Pills - they're supposed to help you, but if you're not careful they could hurt you.
"There are a lot of medication errors that happen in the U.S," said Dr. Mark Becker, assistant professor of psychology at Michigan state university.
In fact, there are about one and a half million every year in the U.S. Some believe a big part of the problem is that people don't read prescription warning labels.
"It's derailing the whole process early on," Dr. Becker said.
Dr. Becker and packaging experts conducted a study to test that theory. Using eye-tracking technology, they gave people five prescription bottles and asked them to study the bottles like they would at home. Then asked what they remembered.
"People spend a lot of time on that white label," said Raghav Sundar, a MSU grad student.
"Often times, people never even looked at the warning label," Dr. Becker added.
Seventy-one percent of the participants older than 50 failed to see all the brightly colored labels -- 73 percent of young adults did read all the warnings.
"Those that actually spent time on the prescription warning label were able to recall it," Sundar said.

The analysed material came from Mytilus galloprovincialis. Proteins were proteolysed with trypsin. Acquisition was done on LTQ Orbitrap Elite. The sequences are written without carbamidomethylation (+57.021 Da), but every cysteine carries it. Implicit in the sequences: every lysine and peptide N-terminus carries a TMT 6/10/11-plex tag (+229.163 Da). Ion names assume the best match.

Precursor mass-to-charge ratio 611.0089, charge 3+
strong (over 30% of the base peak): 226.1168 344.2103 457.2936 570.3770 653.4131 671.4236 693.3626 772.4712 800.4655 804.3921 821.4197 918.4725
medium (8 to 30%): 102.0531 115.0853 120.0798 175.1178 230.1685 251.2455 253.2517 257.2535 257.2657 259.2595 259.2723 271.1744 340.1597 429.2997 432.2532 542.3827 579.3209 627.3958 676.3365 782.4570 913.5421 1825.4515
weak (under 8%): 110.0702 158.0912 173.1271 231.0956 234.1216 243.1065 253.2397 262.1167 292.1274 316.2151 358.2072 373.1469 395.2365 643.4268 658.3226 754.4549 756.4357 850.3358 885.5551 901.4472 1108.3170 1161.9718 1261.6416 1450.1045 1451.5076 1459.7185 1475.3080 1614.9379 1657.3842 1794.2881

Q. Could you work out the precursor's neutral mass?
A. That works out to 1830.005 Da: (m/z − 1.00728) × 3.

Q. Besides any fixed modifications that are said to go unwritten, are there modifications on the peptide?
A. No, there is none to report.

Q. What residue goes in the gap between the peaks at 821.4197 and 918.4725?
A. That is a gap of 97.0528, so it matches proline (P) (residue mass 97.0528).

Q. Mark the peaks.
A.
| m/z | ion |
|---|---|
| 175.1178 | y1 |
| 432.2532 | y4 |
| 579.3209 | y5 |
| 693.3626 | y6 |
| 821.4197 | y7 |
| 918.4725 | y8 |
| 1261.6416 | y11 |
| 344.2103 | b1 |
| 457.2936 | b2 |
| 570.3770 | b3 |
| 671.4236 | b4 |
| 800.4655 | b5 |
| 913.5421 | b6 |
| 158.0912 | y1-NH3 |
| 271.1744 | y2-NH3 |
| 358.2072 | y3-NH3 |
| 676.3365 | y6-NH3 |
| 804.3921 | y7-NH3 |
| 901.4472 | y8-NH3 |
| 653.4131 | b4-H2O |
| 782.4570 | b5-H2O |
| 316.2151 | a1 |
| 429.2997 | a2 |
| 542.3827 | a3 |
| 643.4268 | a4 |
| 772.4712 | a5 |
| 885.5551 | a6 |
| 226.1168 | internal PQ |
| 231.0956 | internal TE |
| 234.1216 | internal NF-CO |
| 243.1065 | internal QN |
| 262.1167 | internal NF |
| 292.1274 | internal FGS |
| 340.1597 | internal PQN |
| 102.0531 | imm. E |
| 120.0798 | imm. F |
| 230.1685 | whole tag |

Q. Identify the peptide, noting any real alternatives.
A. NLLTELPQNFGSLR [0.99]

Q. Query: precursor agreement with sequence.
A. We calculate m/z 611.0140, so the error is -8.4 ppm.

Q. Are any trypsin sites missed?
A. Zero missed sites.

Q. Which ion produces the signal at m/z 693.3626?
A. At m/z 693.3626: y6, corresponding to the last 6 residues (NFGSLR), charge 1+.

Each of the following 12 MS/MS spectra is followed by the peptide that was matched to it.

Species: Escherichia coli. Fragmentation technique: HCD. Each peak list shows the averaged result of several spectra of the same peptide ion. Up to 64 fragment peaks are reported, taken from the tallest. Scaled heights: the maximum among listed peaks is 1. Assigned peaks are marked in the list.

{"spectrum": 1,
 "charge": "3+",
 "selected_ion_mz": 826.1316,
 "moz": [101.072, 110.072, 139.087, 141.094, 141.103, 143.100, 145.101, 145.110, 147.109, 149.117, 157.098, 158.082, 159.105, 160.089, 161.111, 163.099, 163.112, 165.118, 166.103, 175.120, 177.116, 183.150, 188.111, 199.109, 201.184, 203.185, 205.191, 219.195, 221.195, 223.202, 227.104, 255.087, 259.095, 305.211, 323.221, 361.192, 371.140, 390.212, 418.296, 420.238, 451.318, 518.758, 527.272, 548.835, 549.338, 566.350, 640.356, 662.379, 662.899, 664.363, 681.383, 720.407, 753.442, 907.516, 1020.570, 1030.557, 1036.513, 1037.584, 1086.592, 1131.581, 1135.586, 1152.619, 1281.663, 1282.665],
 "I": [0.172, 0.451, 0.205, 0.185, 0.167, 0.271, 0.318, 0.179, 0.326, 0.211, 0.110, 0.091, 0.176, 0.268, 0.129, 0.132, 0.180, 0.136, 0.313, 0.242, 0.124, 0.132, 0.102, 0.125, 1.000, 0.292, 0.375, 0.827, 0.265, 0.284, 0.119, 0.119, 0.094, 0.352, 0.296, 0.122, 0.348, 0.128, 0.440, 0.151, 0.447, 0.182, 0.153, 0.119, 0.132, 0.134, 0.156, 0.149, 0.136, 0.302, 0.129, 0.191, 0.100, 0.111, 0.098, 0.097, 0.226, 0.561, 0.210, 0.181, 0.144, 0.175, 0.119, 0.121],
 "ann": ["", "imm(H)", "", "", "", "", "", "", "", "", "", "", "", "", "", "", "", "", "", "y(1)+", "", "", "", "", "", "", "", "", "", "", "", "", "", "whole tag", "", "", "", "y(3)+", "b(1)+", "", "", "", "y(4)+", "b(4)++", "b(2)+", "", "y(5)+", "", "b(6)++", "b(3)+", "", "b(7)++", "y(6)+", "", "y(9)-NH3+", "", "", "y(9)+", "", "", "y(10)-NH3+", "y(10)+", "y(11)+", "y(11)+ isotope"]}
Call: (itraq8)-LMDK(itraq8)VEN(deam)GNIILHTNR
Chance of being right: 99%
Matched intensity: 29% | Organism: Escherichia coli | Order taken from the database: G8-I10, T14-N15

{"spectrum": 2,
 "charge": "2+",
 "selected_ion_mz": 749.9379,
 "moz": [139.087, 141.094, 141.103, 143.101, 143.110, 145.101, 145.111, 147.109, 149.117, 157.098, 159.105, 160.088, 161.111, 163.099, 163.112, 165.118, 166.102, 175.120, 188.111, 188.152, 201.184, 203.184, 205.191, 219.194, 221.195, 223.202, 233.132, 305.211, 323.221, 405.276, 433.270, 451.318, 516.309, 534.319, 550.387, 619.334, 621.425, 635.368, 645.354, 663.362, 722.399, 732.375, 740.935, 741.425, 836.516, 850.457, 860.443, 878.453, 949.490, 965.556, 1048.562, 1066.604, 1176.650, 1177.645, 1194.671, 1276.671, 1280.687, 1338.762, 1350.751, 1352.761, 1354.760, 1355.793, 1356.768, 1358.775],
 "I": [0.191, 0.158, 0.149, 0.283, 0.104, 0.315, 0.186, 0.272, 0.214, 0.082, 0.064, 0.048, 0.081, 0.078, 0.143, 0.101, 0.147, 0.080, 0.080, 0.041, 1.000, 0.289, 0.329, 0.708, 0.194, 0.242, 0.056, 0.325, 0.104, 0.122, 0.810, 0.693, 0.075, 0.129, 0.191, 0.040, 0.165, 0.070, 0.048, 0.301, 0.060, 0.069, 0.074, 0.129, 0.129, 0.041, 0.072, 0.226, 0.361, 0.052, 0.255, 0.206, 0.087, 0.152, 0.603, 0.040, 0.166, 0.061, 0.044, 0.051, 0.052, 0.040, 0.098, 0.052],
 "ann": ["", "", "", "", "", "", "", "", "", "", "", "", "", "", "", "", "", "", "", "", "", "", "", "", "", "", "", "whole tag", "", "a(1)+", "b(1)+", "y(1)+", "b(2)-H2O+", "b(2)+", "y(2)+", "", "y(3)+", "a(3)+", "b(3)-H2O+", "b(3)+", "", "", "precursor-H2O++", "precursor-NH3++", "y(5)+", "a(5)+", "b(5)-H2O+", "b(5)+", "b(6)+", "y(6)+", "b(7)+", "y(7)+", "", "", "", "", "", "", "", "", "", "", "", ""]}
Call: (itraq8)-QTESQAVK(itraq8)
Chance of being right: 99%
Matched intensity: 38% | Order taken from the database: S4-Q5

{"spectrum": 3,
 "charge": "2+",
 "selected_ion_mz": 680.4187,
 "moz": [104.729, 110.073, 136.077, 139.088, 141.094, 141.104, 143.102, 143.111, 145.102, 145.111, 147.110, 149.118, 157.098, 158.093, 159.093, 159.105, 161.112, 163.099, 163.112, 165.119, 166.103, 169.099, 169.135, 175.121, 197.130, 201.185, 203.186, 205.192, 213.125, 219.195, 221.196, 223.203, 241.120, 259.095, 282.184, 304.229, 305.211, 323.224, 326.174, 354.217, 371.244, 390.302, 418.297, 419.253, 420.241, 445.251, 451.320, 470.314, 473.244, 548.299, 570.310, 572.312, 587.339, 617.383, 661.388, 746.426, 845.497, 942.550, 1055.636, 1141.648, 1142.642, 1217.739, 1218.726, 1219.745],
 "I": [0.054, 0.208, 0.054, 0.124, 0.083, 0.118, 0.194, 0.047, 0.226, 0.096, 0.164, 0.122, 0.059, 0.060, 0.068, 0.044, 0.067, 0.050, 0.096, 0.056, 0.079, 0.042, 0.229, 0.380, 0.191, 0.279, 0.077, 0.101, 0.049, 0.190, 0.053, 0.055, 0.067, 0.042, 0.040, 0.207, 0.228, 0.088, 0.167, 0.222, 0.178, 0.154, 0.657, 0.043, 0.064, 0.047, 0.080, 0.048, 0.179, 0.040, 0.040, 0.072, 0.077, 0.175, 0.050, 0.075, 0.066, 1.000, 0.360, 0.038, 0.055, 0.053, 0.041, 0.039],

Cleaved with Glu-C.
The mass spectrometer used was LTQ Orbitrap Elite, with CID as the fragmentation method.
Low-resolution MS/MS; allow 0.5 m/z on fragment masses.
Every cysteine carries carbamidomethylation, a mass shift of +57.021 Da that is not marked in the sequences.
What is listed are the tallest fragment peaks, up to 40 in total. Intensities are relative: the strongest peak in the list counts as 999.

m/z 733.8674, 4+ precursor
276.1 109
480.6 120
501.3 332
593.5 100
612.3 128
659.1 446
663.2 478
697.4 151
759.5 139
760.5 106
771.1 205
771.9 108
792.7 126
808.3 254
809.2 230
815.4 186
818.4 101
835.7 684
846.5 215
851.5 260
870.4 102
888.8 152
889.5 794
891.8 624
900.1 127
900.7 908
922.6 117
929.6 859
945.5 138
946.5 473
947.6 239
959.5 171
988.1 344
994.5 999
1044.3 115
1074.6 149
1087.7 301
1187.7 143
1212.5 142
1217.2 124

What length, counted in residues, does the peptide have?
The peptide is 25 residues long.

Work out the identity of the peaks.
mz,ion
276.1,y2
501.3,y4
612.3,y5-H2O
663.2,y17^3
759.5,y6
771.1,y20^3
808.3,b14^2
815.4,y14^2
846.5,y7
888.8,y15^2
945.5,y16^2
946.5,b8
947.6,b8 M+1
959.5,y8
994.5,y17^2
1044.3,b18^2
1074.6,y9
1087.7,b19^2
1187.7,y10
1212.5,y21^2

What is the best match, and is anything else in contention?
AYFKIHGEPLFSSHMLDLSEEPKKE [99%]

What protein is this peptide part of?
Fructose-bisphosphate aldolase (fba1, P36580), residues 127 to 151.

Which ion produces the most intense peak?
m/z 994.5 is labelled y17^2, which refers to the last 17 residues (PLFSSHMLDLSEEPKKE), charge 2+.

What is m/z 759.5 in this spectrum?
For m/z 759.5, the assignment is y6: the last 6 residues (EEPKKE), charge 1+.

Using bottles from the study, we did our own non-scientific experiment. Mark Weller and Michelle Burke reviewed the bottles, and then we asked what the warnings said.
"Good question. I don't know. I looked at the dosage, how many days you take it and what the drug was. I didn't look at the warnings," Weller admitted.
"I didn't look at the warnings. I guess I just didn't turn it around and look at that other side. I just looked at the main label," Burke said.
Dr. Becker and his team want prescription bottles overhauled. He believes moving the warnings from the side to the front label would prevent a lot of adverse drug events - particularly with older patients.
It's a seemingly simple solution to avoid a potential prescription for disaster.
There are no federal regulations for prescription bottle labeling. Each state sets its own. New York and California have adopted new regulations and the U.S Pharmacopeial Convention is pushing for new standards for every state. A USP official tells us moving the warning label to the front of the bottle could be beneficial, but the USP doesn't recommend that it go on the main white label. Research has shown putting it there could be overwhelming for patients and might cause them to miss important dosage information.
FOR MORE INFORMATION, CONTACT:
Mark W. Becker
Department of Psychology